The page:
Tuesday 7 p.m.
Alexandria mother of two killed in Metro incident
WASHINGTON - A day after smoke filled a Metro train and station, some of the patients taken to local hospitals are beginning to go home and officials released the name of the Alexandria woman who died.
Of 18 patients admitted to Medstar Washington Hospital Monday evening, 12 have been released.
Six were hospitalized over night for signs of respiratory distress. Four of those were released Tuesday, says Dr. Jeffery Shupp.
One of the remaining patients is in serious condition and the other is in fair condition. Both are making progress and have improved since arriving to the hospital, Shupp says.
D.C. Fire & EMS had said that 84 patients were transported to several downtown hospitals and that more than 200 patients were triaged at the scene Monday. Two people had been listed in critical condition.
Wendy Adkins, of the George Washington University Hospital, tells WTOP that they received 51 patients. She adds that 45 were treated and released, and five are still in the hospital in fair condition.
Carol Glover, 61, of Alexandria, died after she was on the stopped Yellow Line train near the L'Enfant Plaza Station.
Glover worked for DKW Communications Inc. on L Street where she was a senior business analyst working on a mission critical contract with HUD, company president Darryl Washington tells WTOP.
"She’d smile all the time. You would see her pearly whites everyday," Washington says.
Weeks ago at the company Christmas party, she was named the employee of the year, he says.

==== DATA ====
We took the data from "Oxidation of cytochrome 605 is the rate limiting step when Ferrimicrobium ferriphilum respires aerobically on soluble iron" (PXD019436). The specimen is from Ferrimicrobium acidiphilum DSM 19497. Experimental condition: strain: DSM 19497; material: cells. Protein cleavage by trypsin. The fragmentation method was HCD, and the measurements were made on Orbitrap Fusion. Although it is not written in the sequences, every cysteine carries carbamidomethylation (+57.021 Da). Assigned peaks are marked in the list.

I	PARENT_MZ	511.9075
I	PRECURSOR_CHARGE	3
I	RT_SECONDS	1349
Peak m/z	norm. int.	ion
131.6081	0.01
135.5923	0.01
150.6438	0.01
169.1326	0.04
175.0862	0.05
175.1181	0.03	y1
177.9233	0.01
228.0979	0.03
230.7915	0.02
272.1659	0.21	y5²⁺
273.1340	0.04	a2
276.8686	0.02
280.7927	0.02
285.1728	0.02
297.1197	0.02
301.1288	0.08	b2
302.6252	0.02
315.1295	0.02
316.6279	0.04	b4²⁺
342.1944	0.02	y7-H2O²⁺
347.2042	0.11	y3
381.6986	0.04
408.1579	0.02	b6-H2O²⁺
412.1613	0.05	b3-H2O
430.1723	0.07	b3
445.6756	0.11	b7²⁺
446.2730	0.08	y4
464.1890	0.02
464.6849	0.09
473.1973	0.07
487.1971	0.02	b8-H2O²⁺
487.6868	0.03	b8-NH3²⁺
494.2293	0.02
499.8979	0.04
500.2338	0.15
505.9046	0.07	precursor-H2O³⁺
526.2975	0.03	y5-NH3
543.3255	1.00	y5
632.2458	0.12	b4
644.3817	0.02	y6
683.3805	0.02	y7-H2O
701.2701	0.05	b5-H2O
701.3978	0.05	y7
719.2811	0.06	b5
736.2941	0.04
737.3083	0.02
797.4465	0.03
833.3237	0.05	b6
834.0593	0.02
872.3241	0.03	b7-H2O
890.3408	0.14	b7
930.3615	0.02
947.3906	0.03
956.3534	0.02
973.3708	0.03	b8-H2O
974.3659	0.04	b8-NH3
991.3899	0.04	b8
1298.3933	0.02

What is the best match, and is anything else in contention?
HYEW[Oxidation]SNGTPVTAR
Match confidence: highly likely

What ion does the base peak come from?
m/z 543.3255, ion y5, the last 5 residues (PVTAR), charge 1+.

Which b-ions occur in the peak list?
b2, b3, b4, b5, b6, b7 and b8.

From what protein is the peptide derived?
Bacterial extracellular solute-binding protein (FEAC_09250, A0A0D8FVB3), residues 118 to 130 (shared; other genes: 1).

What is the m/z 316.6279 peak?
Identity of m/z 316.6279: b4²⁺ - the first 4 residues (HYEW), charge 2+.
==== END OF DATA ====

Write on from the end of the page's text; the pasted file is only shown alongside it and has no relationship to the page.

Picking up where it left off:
Glover had two sons and three grandchildren, he says.
"She was an amazing, strong woman. She loved deeply from a strong christian faith," Glover's daughter-in-law Suzanne Glover tells ABC7.
She grew up in D.C. and was a "generous, warm, hard-working woman," Suzanne Glover says.
Other passengers on that same train report that 20 to 45 minutes passed before firefighters came to help them exit the smoke-filled train. The conductor repeatedly told passengers to stay on the train. Attempts to open train doors only let in more of the thick, orange-black smoke.
Elected officials - from D.C. Council to Congress - have joined a chorus from Metro riders questioning why it took so long for the passengers to be rescued.
Meanwhile, the National Transportation Safety Board, which is housed in an office building at L'Enfant Plaza, has begun its investigation starting with an examination of that Yellow Line train. Other aspects of the probe will look at the emergency response, including the long wait for help, communication between responders and Metro along with what caused the electrical arcing along the energized third rail, which generated the smoke.
WTOP's Megan Cloherty and Amanda Iacone contributed to this report.